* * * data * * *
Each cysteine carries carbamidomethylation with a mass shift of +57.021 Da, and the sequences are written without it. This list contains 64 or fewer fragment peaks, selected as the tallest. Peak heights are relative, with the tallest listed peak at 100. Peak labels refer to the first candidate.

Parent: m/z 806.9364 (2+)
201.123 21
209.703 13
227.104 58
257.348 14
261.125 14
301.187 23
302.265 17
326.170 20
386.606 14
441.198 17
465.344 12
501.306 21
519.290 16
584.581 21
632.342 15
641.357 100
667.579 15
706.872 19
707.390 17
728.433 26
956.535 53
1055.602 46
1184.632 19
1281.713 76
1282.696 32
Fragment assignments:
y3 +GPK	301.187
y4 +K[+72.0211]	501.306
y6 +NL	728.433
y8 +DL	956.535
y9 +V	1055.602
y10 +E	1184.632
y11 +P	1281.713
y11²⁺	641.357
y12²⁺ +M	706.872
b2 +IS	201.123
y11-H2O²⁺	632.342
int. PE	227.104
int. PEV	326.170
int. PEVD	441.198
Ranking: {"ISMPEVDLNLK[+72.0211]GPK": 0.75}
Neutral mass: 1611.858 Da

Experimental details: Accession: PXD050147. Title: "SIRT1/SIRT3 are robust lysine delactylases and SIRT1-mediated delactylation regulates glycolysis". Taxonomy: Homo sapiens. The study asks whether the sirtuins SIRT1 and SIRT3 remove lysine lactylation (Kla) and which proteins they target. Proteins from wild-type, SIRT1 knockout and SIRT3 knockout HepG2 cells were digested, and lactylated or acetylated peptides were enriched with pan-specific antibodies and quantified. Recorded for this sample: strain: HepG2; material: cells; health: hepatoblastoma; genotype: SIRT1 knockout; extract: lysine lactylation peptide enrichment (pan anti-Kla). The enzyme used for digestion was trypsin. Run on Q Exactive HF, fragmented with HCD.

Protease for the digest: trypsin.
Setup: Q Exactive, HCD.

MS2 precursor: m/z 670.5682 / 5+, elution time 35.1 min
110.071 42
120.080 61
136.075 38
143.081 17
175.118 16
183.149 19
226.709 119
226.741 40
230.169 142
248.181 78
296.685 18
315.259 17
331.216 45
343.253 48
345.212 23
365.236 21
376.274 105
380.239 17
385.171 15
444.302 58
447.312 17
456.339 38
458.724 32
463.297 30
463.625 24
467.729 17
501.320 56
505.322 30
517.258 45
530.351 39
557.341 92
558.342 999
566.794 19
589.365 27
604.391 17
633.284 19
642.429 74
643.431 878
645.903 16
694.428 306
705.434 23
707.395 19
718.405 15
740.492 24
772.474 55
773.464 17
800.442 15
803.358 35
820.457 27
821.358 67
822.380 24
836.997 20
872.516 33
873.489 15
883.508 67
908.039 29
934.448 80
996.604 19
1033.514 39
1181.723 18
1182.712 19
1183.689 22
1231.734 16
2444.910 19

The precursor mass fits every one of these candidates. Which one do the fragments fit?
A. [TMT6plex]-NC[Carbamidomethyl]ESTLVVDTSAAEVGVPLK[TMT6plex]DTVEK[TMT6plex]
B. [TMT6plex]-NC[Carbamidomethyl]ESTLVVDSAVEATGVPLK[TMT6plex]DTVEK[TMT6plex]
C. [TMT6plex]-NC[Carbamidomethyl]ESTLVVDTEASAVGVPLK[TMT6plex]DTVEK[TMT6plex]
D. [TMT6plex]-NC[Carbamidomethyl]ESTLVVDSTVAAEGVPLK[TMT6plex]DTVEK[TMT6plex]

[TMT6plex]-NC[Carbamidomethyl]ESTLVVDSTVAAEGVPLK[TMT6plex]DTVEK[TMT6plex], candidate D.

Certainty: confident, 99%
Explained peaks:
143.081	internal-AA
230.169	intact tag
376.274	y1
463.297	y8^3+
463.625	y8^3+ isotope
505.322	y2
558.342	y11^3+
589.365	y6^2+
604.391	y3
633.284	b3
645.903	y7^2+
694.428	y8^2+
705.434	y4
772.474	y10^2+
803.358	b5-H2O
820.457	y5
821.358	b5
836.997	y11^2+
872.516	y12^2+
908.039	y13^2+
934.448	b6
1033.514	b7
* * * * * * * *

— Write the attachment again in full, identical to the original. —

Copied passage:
Each cysteine carries carbamidomethylation with a mass shift of +57.021 Da, and the sequences are written without it. This list contains 64 or fewer fragment peaks, selected as the tallest. Peak heights are relative, with the tallest listed peak at 100. Peak labels refer to the first candidate.

Parent: m/z 806.9364 (2+)
201.123 21
209.703 13
227.104 58
257.348 14
261.125 14
301.187 23
302.265 17
326.170 20
386.606 14
441.198 17
465.344 12
501.306 21
519.290 16
584.581 21
632.342 15
641.357 100
667.579 15
706.872 19
707.390 17
728.433 26
956.535 53
1055.602 46
1184.632 19
1281.713 76
1282.696 32
Fragment assignments:
y3 +GPK	301.187
y4 +K[+72.0211]	501.306
y6 +NL	728.433
y8 +DL	956.535
y9 +V	1055.602
y10 +E	1184.632
y11 +P	1281.713
y11²⁺	641.357
y12²⁺ +M	706.872
b2 +IS	201.123
y11-H2O²⁺	632.342
int. PE	227.104
int. PEV	326.170
int. PEVD	441.198
Ranking: {"ISMPEVDLNLK[+72.0211]GPK": 0.75}
Neutral mass: 1611.858 Da

Experimental details: Accession: PXD050147. Title: "SIRT1/SIRT3 are robust lysine delactylases and SIRT1-mediated delactylation regulates glycolysis". Taxonomy: Homo sapiens. The study asks whether the sirtuins SIRT1 and SIRT3 remove lysine lactylation (Kla) and which proteins they target. Proteins from wild-type, SIRT1 knockout and SIRT3 knockout HepG2 cells were digested, and lactylated or acetylated peptides were enriched with pan-specific antibodies and quantified. Recorded for this sample: strain: HepG2; material: cells; health: hepatoblastoma; genotype: SIRT1 knockout; extract: lysine lactylation peptide enrichment (pan anti-Kla). The enzyme used for digestion was trypsin. Run on Q Exactive HF, fragmented with HCD.

Protease for the digest: trypsin.
Setup: Q Exactive, HCD.

MS2 precursor: m/z 670.5682 / 5+, elution time 35.1 min
110.071 42
120.080 61
136.075 38
143.081 17
175.118 16
183.149 19
226.709 119
226.741 40
230.169 142
248.181 78
296.685 18
315.259 17
331.216 45
343.253 48
345.212 23
365.236 21
376.274 105
380.239 17
385.171 15
444.302 58
447.312 17
456.339 38
458.724 32
463.297 30
463.625 24
467.729 17
501.320 56
505.322 30
517.258 45
530.351 39
557.341 92
558.342 999
566.794 19
589.365 27
604.391 17
633.284 19
642.429 74
643.431 878
645.903 16
694.428 306
705.434 23
707.395 19
718.405 15
740.492 24
772.474 55
773.464 17
800.442 15
803.358 35
820.457 27
821.358 67
822.380 24
836.997 20
872.516 33
873.489 15
883.508 67
908.039 29
934.448 80
996.604 19
1033.514 39
1181.723 18
1182.712 19
1183.689 22
1231.734 16
2444.910 19

The precursor mass fits every one of these candidates. Which one do the fragments fit?
A. [TMT6plex]-NC[Carbamidomethyl]ESTLVVDTSAAEVGVPLK[TMT6plex]DTVEK[TMT6plex]
B. [TMT6plex]-NC[Carbamidomethyl]ESTLVVDSAVEATGVPLK[TMT6plex]DTVEK[TMT6plex]
C. [TMT6plex]-NC[Carbamidomethyl]ESTLVVDTEASAVGVPLK[TMT6plex]DTVEK[TMT6plex]
D. [TMT6plex]-NC[Carbamidomethyl]ESTLVVDSTVAAEGVPLK[TMT6plex]DTVEK[TMT6plex]

[TMT6plex]-NC[Carbamidomethyl]ESTLVVDSTVAAEGVPLK[TMT6plex]DTVEK[TMT6plex], candidate D.

Certainty: confident, 99%
Explained peaks:
143.081	internal-AA
230.169	intact tag
376.274	y1
463.297	y8^3+
463.625	y8^3+ isotope
505.322	y2
558.342	y11^3+
589.365	y6^2+
604.391	y3
633.284	b3
645.903	y7^2+
694.428	y8^2+
705.434	y4
772.474	y10^2+
803.358	b5-H2O
820.457	y5
821.358	b5
836.997	y11^2+
872.516	y12^2+
908.039	y13^2+
934.448	b6
1033.514	b7